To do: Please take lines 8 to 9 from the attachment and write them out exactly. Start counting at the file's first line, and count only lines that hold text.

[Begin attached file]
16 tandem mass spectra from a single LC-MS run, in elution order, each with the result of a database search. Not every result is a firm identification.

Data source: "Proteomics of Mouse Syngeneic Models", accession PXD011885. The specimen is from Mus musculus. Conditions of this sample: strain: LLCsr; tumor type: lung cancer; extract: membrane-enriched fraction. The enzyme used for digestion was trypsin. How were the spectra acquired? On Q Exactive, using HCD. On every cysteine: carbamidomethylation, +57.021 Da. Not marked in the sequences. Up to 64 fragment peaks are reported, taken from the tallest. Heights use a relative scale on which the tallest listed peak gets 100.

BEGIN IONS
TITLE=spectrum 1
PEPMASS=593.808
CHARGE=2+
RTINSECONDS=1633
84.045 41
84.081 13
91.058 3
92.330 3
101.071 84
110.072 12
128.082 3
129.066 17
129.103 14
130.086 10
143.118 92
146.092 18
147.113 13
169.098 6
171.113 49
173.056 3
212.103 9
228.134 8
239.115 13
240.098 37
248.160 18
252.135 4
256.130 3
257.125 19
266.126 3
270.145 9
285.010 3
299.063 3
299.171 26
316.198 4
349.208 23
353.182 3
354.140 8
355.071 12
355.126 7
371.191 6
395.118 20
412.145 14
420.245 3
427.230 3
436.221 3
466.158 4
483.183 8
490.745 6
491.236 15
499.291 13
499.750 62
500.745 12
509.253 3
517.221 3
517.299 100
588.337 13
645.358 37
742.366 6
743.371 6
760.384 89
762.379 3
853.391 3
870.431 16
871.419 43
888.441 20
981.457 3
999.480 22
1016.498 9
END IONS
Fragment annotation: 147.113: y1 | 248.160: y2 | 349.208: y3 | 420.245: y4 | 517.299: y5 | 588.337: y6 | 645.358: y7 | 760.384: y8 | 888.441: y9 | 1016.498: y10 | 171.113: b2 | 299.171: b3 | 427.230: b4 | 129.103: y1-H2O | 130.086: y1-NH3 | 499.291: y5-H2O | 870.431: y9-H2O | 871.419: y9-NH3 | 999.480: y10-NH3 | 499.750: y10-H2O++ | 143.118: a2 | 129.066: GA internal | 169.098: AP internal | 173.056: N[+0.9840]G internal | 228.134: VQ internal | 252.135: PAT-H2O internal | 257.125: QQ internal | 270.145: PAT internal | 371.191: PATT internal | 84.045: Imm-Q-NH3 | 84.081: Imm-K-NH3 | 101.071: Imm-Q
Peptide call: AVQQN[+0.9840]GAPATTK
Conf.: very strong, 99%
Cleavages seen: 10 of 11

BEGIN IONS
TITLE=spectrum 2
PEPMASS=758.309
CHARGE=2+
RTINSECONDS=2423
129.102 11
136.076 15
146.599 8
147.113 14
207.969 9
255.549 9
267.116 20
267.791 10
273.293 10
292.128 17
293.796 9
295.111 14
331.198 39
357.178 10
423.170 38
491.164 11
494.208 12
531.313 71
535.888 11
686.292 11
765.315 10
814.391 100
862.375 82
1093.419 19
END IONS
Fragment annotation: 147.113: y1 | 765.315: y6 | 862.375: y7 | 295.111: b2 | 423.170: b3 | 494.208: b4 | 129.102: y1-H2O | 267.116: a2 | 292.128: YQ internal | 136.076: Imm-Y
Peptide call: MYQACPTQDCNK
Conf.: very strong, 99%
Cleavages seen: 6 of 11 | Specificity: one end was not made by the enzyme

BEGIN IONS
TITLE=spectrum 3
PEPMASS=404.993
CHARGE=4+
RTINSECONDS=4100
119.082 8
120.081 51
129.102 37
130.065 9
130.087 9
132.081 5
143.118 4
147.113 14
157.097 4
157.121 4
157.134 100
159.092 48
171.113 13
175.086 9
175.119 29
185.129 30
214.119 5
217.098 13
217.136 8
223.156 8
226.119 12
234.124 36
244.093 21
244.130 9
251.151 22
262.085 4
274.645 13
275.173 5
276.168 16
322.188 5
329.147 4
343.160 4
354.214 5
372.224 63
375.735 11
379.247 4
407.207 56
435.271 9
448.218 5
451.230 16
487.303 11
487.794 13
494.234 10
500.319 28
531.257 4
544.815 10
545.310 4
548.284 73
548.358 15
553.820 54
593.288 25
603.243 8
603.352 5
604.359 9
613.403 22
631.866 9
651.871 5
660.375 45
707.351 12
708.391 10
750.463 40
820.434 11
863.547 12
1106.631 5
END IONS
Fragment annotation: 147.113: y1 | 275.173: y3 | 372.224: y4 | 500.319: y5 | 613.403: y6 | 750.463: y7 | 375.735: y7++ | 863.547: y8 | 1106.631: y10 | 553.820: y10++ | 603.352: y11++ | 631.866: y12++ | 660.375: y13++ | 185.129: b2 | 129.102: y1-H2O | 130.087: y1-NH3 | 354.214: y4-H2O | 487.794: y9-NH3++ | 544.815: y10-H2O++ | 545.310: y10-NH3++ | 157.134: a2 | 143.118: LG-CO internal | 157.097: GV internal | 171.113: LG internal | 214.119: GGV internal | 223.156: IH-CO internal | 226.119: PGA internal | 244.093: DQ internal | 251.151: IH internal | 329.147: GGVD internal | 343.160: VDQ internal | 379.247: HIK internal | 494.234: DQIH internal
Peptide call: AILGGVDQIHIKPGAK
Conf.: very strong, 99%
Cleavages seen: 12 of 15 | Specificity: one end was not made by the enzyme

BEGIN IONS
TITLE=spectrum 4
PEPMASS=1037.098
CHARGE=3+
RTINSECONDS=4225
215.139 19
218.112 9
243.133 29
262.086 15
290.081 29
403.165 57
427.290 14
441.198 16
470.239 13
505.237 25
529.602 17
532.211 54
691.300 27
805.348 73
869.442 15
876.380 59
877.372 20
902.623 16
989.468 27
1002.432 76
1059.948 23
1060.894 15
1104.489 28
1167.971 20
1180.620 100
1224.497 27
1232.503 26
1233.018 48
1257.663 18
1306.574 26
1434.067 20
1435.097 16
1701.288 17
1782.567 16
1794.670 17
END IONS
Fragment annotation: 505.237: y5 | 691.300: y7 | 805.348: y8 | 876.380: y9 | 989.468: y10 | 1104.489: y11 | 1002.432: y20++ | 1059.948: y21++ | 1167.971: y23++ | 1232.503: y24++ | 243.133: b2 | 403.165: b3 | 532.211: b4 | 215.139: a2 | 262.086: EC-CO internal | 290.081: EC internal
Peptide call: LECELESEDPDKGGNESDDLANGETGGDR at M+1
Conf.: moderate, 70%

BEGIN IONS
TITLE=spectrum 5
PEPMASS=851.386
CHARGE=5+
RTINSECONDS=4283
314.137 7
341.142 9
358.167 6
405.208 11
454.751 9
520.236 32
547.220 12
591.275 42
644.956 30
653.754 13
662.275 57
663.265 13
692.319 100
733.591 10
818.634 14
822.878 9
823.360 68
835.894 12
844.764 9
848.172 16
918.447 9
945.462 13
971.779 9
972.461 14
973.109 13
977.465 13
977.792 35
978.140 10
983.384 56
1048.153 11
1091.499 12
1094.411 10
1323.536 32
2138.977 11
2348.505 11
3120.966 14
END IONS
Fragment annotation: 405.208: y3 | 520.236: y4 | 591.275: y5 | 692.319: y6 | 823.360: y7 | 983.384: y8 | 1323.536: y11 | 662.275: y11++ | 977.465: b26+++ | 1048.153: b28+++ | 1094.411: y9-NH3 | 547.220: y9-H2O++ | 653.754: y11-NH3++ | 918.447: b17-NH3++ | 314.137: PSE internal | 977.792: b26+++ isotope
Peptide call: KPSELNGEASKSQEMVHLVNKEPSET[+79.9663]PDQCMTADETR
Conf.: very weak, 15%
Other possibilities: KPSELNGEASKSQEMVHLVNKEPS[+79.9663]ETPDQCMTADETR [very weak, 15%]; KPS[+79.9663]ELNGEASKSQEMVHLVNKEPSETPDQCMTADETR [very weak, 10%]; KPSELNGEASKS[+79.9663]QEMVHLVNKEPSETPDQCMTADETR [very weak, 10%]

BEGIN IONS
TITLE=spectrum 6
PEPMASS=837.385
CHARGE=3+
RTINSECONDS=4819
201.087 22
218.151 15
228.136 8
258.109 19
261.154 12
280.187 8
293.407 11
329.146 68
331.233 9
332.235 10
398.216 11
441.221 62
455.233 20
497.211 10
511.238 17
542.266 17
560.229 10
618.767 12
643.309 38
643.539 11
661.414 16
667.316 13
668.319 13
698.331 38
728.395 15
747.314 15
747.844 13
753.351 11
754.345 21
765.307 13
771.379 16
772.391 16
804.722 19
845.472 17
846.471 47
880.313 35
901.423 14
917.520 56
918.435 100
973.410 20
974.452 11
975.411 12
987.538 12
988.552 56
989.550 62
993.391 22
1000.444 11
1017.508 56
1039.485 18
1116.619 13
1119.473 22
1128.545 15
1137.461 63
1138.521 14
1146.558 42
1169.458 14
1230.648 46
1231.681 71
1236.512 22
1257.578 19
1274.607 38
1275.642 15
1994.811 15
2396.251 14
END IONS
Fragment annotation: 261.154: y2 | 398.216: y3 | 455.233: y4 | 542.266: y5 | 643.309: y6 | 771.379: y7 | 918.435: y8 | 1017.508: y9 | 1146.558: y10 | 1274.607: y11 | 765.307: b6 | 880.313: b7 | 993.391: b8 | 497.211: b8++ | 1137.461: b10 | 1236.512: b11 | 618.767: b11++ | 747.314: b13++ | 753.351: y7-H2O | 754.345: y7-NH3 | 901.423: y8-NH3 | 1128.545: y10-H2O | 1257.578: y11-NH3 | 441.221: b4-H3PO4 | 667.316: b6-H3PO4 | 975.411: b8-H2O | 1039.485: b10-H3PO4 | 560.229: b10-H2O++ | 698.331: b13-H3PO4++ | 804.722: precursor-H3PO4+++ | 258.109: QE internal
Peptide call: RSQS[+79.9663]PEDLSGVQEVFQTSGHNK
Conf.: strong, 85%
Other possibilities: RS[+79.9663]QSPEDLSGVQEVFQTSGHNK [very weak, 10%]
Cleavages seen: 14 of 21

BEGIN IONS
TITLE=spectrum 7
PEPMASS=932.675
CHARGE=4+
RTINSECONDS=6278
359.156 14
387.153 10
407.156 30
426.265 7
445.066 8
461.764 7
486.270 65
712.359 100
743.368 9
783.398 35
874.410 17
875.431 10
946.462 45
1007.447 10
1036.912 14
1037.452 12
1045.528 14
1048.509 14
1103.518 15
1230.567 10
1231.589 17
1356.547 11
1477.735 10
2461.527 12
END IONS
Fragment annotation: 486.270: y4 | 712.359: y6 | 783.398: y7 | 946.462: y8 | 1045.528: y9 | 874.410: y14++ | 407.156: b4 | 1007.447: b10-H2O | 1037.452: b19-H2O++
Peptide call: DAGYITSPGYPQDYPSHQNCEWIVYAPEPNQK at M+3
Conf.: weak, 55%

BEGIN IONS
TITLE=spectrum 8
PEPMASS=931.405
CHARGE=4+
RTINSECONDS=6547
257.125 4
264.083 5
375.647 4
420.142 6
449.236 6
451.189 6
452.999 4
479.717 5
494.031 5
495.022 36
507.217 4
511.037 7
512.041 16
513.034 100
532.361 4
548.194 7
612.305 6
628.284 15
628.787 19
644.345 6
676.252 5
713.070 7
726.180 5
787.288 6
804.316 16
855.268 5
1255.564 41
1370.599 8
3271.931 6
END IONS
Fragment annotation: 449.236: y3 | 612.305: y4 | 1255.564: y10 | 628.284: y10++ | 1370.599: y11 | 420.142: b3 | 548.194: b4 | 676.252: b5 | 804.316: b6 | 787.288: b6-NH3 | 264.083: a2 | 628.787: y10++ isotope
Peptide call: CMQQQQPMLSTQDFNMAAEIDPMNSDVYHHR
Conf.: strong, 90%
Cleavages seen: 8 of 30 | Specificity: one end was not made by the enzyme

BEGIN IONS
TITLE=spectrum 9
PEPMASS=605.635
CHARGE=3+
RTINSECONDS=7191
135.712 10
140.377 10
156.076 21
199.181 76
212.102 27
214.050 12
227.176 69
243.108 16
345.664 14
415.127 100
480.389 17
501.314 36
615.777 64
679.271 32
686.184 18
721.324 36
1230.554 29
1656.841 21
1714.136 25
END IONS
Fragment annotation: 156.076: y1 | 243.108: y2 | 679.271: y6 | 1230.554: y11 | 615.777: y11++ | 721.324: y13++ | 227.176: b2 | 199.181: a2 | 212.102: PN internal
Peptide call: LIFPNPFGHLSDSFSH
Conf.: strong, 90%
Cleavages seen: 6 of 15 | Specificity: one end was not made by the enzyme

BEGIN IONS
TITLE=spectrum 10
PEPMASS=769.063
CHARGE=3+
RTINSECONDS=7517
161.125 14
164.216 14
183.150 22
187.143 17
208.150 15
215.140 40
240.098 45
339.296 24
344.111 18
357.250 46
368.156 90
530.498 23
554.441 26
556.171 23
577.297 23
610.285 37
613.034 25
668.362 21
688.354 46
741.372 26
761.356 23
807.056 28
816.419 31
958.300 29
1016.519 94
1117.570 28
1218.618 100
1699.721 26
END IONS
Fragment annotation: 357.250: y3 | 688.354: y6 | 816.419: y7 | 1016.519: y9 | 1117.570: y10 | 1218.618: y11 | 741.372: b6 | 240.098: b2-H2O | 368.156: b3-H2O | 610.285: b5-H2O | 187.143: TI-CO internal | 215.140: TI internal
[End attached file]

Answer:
84.045 41
84.081 13